FCC Issues White Paper On Emergency Communications Restoration By Air
September 23, 2011 at 4:47 PM (PT)
The FCC's Public Safety and Homeland Security Bureau has released a white paper on "deployable aerial communications architecture" -- with piloted or unmanned aircraft and balloons --to keep communications going when terrestrial communications infrastructure is severely damaged or unavailable. The paper proposes a DACA plan that would deploy 12 to 18 hours after a catastrophic event to restore critical communications, including broadband, temporarily for a period of 72 hours or more.
The Bureau is recommending that an inquiry be opened by the end of the year to gather data and address the issues raised in the paper, hold a workshop before the end of the year, and work with FEMA, the FAA, the State Department, and other agencies on pilot programs and implementation issues.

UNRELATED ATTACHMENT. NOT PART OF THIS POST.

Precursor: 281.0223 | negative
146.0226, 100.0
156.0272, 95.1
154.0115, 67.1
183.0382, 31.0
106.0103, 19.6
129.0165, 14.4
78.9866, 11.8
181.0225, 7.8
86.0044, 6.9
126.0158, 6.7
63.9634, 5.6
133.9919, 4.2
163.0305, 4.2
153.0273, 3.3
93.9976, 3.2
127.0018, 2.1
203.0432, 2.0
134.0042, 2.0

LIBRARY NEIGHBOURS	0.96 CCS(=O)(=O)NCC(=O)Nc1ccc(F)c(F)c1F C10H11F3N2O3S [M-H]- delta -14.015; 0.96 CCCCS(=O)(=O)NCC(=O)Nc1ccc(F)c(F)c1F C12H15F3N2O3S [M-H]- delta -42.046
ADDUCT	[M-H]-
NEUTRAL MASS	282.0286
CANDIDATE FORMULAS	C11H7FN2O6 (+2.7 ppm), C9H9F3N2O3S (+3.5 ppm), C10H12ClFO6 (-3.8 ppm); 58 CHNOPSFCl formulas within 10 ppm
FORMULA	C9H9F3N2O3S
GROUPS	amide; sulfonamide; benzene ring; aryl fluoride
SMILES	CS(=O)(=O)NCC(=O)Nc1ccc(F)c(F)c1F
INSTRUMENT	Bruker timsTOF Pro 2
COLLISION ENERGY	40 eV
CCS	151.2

"We are reminded daily that a catastrophic disaster, natural or otherwise, can occur anytime and anywhere. Terrestrial communications services are often severely impaired -- or knocked out entirely -- during these events, which complicates even the most prepared response effort. It is vitally important that we examine technologies that have potential to improve emergency response when these events occur. This white paper starts us firmly on that path," said Public Safety and Homeland Security Bureau Chief JAMES A. BARNETT, JR., Rear Admiral (ret.). "This study examines the use of state-of-the-art communications capabilities on aerial platforms -- such as piloted aircraft, unmanned aerial vehicles and balloons -- currently employed by our Nation's military as another valuable tool for our first responders and disaster recovery professionals. We cannot miss any opportunity to equip these men and women with the best communications capabilities as they risk their lives to protect ours and provide our citizens the connectivity they need in the most critical of times."